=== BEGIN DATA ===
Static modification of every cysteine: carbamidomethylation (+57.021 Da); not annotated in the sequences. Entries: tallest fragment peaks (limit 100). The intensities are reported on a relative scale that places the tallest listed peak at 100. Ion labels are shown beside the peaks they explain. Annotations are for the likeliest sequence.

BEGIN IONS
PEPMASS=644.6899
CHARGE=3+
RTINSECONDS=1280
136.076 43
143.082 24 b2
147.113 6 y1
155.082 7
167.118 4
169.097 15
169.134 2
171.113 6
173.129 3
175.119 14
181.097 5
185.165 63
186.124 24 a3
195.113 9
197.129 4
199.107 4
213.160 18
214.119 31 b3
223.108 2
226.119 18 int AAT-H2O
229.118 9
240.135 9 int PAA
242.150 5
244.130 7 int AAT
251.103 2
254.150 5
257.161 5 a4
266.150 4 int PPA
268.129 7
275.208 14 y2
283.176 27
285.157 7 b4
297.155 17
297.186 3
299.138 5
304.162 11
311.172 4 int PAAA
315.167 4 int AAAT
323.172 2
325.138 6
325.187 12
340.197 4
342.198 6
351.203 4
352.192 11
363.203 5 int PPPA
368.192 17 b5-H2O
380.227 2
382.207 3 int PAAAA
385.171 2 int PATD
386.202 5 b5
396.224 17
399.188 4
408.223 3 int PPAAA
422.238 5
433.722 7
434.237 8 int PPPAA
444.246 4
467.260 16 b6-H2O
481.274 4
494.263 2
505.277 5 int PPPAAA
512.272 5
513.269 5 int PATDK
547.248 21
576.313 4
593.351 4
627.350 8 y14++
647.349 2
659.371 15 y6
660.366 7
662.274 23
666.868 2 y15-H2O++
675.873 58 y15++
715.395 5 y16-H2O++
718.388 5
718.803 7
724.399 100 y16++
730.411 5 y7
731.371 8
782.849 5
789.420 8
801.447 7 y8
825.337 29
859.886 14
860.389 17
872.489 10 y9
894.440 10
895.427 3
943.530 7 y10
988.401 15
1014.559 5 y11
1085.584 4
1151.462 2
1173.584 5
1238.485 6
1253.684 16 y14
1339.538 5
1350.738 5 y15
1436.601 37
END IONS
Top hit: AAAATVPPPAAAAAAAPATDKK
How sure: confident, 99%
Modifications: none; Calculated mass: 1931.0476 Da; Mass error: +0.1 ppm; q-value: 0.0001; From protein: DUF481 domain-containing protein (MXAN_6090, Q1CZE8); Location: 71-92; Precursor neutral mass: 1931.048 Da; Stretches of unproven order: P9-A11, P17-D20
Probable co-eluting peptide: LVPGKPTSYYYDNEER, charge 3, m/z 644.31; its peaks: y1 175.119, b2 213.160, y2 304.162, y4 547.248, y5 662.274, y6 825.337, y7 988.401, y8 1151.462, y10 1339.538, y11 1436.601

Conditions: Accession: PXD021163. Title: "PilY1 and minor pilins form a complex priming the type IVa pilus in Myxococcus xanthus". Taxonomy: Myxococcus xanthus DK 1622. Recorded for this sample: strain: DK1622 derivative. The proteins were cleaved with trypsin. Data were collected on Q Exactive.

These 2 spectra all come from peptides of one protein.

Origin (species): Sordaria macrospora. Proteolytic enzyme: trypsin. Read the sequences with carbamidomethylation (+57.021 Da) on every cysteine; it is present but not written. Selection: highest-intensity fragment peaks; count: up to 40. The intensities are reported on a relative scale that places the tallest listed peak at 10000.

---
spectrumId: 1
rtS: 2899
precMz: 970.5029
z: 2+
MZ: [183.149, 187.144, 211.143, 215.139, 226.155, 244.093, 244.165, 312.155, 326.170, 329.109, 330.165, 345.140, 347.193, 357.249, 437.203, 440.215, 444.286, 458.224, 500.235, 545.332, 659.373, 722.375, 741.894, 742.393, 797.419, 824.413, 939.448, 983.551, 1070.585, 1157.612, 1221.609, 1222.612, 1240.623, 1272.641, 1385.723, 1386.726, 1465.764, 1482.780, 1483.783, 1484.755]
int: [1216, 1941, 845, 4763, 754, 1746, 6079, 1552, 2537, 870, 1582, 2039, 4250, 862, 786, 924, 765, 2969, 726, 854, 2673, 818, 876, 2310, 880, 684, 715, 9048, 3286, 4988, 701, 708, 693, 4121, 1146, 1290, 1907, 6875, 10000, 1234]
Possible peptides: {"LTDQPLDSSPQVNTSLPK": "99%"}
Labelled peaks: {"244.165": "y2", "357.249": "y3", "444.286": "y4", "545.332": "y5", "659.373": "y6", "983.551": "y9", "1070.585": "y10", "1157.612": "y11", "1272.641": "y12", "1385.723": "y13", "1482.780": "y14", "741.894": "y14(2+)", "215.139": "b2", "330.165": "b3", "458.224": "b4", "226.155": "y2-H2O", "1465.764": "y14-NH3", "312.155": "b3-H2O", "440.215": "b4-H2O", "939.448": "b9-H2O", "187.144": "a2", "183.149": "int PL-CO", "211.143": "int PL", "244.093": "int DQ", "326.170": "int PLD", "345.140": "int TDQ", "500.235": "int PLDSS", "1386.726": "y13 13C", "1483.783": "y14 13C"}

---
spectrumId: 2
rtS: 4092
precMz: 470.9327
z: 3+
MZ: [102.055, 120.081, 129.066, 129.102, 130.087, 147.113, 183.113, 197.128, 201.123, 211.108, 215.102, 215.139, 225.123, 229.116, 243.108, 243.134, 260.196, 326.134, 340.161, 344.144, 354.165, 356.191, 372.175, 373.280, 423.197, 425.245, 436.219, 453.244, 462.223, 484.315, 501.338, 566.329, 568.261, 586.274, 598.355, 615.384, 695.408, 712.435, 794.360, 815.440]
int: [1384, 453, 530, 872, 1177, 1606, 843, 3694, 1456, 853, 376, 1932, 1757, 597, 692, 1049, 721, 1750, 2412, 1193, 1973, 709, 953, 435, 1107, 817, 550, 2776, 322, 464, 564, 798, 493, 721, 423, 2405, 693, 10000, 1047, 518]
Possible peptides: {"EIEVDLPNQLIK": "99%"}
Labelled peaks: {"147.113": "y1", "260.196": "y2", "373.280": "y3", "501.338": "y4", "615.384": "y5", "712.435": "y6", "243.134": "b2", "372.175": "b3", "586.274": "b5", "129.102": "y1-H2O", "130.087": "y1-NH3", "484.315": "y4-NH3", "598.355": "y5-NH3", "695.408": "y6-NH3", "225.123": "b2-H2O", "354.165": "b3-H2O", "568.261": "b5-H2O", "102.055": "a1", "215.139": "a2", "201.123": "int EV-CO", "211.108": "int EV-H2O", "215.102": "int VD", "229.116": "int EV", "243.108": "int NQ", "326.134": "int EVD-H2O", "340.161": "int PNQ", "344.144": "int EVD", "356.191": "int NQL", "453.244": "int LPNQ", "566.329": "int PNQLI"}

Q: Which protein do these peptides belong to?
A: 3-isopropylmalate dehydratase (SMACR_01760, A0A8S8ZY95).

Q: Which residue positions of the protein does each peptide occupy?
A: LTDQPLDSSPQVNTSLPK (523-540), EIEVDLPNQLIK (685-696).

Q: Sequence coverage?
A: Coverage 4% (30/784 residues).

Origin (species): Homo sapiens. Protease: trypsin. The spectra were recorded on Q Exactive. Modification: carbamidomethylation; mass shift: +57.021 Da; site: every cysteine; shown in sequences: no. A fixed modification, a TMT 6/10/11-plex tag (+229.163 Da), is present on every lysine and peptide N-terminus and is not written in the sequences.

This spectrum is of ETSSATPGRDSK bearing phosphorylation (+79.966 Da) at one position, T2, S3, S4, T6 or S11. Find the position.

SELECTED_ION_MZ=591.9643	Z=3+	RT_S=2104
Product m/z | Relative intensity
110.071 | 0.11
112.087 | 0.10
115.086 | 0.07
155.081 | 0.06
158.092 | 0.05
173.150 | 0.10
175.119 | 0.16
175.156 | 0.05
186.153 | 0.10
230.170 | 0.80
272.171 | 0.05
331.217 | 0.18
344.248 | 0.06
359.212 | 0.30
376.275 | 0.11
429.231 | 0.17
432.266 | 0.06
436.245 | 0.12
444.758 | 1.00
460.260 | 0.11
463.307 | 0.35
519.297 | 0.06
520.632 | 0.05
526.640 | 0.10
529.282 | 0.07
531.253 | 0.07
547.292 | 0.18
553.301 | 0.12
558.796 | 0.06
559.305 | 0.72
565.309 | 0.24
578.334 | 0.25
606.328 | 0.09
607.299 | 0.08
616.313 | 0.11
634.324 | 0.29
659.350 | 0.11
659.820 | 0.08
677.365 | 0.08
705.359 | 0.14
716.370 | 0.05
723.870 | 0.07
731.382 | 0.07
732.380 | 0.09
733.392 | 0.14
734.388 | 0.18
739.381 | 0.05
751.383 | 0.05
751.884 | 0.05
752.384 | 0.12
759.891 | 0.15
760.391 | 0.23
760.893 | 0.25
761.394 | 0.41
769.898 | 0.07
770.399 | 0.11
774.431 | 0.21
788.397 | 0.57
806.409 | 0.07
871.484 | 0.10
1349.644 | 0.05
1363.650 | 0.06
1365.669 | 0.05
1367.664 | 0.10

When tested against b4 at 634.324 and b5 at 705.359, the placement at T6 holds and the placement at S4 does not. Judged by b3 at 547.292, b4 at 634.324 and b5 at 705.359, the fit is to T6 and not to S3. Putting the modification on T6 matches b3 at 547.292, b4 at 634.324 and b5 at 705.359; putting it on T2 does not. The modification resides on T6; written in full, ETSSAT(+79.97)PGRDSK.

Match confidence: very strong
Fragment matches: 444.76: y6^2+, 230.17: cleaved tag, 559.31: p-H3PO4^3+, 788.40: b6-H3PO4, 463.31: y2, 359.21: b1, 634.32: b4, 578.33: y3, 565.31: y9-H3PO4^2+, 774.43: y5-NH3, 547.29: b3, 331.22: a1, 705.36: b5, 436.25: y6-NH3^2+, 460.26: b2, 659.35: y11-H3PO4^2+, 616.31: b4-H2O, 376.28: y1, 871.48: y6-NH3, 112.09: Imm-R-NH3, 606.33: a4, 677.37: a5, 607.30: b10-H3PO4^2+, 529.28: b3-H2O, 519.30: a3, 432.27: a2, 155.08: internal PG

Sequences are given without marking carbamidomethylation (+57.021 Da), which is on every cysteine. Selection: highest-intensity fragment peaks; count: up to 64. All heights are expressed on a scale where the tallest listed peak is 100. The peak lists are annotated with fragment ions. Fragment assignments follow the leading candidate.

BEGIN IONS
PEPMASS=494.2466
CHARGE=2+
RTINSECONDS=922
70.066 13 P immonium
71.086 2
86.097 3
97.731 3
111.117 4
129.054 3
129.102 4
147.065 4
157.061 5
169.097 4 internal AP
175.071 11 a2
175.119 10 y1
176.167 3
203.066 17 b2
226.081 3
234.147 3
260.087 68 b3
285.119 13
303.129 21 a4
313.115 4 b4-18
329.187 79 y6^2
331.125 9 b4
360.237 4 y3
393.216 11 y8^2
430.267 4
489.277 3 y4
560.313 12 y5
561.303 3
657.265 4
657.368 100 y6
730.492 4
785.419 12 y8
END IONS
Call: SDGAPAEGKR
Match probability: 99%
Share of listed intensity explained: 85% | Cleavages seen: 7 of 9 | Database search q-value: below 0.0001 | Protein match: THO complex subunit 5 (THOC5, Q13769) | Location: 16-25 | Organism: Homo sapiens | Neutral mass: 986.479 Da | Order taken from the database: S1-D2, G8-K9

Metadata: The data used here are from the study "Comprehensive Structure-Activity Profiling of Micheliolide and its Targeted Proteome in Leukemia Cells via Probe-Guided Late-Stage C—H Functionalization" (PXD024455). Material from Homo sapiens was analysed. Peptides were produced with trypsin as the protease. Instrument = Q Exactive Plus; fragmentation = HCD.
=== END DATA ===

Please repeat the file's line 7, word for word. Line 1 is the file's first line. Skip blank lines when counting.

143.082 24 b2